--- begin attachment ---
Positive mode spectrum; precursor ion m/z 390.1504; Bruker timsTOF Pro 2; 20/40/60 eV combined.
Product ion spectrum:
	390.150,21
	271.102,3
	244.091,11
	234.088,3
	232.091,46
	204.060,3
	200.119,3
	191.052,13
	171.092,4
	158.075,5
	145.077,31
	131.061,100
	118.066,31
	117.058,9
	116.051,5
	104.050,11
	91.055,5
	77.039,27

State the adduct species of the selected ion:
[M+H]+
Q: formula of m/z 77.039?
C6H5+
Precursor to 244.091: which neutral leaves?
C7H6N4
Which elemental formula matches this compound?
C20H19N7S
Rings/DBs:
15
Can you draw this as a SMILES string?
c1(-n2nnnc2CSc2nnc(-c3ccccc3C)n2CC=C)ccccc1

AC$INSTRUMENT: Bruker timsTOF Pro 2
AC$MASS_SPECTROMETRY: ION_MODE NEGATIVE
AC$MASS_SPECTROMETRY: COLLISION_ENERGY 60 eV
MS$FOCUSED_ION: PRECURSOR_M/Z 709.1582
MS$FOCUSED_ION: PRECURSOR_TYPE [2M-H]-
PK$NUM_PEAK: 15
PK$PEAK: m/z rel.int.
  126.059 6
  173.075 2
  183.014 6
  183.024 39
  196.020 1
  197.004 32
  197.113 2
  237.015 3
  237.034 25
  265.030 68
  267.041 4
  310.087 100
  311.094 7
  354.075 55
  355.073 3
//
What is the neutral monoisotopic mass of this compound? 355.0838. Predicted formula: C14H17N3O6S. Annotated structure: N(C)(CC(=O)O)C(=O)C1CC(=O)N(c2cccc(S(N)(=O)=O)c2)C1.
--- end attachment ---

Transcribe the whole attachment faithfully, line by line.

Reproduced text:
Positive mode spectrum; precursor ion m/z 390.1504; Bruker timsTOF Pro 2; 20/40/60 eV combined.
Product ion spectrum:
	390.150,21
	271.102,3
	244.091,11
	234.088,3
	232.091,46
	204.060,3
	200.119,3
	191.052,13
	171.092,4
	158.075,5
	145.077,31
	131.061,100
	118.066,31
	117.058,9
	116.051,5
	104.050,11
	91.055,5
	77.039,27

State the adduct species of the selected ion:
[M+H]+
Q: formula of m/z 77.039?
C6H5+
Precursor to 244.091: which neutral leaves?
C7H6N4
Which elemental formula matches this compound?
C20H19N7S
Rings/DBs:
15
Can you draw this as a SMILES string?
c1(-n2nnnc2CSc2nnc(-c3ccccc3C)n2CC=C)ccccc1

AC$INSTRUMENT: Bruker timsTOF Pro 2
AC$MASS_SPECTROMETRY: ION_MODE NEGATIVE
AC$MASS_SPECTROMETRY: COLLISION_ENERGY 60 eV
MS$FOCUSED_ION: PRECURSOR_M/Z 709.1582
MS$FOCUSED_ION: PRECURSOR_TYPE [2M-H]-
PK$NUM_PEAK: 15
PK$PEAK: m/z rel.int.
  126.059 6
  173.075 2
  183.014 6
  183.024 39
  196.020 1
  197.004 32
  197.113 2
  237.015 3
  237.034 25
  265.030 68
  267.041 4
  310.087 100
  311.094 7
  354.075 55
  355.073 3
//
What is the neutral monoisotopic mass of this compound? 355.0838. Predicted formula: C14H17N3O6S. Annotated structure: N(C)(CC(=O)O)C(=O)C1CC(=O)N(c2cccc(S(N)(=O)=O)c2)C1.